Up till June 2015 the Reserve Bank had the Official Cash Rate at 3.5%. Now, if the theory is that the ‘neutral’ interest rate is 4.5% then at 3.5% the official interest rates are mildly stimulatory.

Of course drop that neutral rate down to 3.5% (and some economists did disagree with the level that the RBNZ was seeing the neutral rate at in 2015) and the prevailing interest rates are not actually stimulatory at all. Essentially, if you’ve got your interest rates set too high then you will be squeezing the economy and inflation harder than you need.

And there would certainly be observers who would say the RBNZ did just that.

Stimulatory – but not wildly so

By now lowering the ‘neutral’ interest rate as it sees it the RBNZ is effectively saying that the current OCR of 1.75% is on the stimulatory side of the equation – but not wildly so. That’s significant for how it views interest rates ahead.

So on the one hand we have the RBNZ with, I reckon, a better perspective now of the extent to which it is either being expansionary or restrictive in its interest rate settings. So, what about the picking of inflation?

As stated earlier, that has been a problem. Now, our central bank’s not been alone in that. The world is changing – fast. The extent to which technological developments and things like globalisation of trade are casting pervading downward pressure in inflation are hard to quantify.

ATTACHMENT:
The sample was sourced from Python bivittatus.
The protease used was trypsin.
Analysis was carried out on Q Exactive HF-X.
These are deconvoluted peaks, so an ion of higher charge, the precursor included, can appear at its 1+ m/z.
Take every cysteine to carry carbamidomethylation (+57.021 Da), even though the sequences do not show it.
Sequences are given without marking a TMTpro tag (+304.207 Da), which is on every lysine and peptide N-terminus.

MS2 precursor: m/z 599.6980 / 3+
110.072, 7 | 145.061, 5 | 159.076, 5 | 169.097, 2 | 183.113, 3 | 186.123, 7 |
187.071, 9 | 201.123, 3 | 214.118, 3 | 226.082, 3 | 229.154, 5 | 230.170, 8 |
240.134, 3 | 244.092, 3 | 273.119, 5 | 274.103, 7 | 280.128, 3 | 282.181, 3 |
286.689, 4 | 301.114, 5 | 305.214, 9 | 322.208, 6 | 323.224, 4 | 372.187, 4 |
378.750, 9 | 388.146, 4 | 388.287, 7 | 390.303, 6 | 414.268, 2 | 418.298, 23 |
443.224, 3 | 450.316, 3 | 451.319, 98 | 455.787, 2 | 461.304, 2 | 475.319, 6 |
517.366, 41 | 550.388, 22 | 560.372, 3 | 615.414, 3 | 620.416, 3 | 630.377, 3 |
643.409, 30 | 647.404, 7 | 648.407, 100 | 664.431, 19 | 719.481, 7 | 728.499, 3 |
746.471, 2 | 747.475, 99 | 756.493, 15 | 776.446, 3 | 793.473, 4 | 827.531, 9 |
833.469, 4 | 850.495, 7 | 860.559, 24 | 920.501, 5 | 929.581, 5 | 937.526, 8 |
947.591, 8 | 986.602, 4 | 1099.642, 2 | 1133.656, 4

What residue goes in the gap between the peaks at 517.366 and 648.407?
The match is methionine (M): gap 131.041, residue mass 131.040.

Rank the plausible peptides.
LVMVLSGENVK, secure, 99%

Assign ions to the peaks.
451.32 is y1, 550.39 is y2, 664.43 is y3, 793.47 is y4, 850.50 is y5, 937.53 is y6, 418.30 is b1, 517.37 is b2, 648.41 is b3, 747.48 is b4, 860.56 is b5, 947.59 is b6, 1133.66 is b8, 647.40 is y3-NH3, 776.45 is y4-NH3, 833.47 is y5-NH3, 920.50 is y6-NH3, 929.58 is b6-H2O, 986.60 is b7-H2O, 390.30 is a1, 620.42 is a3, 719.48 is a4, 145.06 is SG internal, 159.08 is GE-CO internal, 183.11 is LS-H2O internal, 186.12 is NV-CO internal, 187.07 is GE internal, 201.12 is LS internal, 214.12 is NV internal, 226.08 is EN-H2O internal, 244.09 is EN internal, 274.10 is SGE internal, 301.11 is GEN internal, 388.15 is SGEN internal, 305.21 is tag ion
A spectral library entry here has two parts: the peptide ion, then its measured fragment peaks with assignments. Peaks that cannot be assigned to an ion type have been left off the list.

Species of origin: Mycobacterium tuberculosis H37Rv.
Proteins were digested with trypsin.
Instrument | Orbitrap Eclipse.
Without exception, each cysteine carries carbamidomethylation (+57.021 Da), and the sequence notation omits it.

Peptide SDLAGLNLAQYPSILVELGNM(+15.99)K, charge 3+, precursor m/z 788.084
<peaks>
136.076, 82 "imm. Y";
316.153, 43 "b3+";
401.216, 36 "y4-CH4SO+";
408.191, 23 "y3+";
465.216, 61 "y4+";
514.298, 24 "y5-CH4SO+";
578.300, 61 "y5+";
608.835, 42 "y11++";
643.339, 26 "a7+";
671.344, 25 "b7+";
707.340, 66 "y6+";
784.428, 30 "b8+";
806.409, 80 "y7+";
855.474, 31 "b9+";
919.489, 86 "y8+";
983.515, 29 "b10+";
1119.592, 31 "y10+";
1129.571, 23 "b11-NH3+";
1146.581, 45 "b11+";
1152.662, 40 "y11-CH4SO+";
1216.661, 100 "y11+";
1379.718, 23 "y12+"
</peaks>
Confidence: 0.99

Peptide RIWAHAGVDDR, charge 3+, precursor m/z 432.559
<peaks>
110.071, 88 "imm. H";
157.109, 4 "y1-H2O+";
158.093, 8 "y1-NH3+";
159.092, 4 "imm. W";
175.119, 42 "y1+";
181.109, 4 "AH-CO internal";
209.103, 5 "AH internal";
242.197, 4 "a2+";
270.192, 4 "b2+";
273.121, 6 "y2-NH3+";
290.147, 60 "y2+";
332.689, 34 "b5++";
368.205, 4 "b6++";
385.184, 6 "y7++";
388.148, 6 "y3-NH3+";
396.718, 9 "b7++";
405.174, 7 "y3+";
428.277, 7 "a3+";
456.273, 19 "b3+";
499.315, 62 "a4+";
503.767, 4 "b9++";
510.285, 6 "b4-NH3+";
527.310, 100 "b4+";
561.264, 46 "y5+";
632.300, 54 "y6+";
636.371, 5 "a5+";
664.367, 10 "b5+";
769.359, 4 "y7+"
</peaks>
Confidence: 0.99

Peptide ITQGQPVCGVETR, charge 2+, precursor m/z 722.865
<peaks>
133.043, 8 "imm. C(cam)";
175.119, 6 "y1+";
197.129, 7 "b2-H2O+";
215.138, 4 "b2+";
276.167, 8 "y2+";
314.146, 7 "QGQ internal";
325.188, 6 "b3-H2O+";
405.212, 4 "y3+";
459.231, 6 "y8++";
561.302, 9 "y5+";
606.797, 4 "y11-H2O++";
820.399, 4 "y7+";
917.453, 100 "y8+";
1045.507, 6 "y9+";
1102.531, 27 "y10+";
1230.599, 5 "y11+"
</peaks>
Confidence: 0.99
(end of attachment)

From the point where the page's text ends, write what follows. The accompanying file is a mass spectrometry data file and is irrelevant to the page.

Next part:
The RBNZ, it’s got to be said, has stubbornly – and definitely not to its credit – refused to say the interest rate hike cycle of 2014 was a ‘mistake’. People, it was.

Okay, you can look at how our economy is travelling now and say that maybe it didn’t do any harm – but really without being able to see a counterfactual of what would have happened without those erroneous rate rises, you can’t actually say no damage was done.

What’s happening?

For the RBNZ though, its actions since then have been louder than its words. Clearly it bugged the hell out of the organisation that it was not getting a proper handle on what was happening to and with inflation.

Last year’s Statement of Intent document for the RBNZ actually put as the biggest priority for the central bank in the year ahead to: “Continue to deepen our understanding of the current drivers of low inflation and their consequences for the economy and monetary policy”.

So, moving into this year and we had a situation where the economists and the ‘market’ were not believing of the RBNZ when it set out its stall and said it wasn’t raising interest rates till 2019.

To this point however, and recent developments have been suggesting it more and more, the RBNZ is looking right on the money with the stance it has taken.

Time will tell of course, but if the RBNZ continues to be pointing everybody in the right direction then there will be increased confidence in its forecasts and in its interest rate settings.

That has to be good for stability in our economy.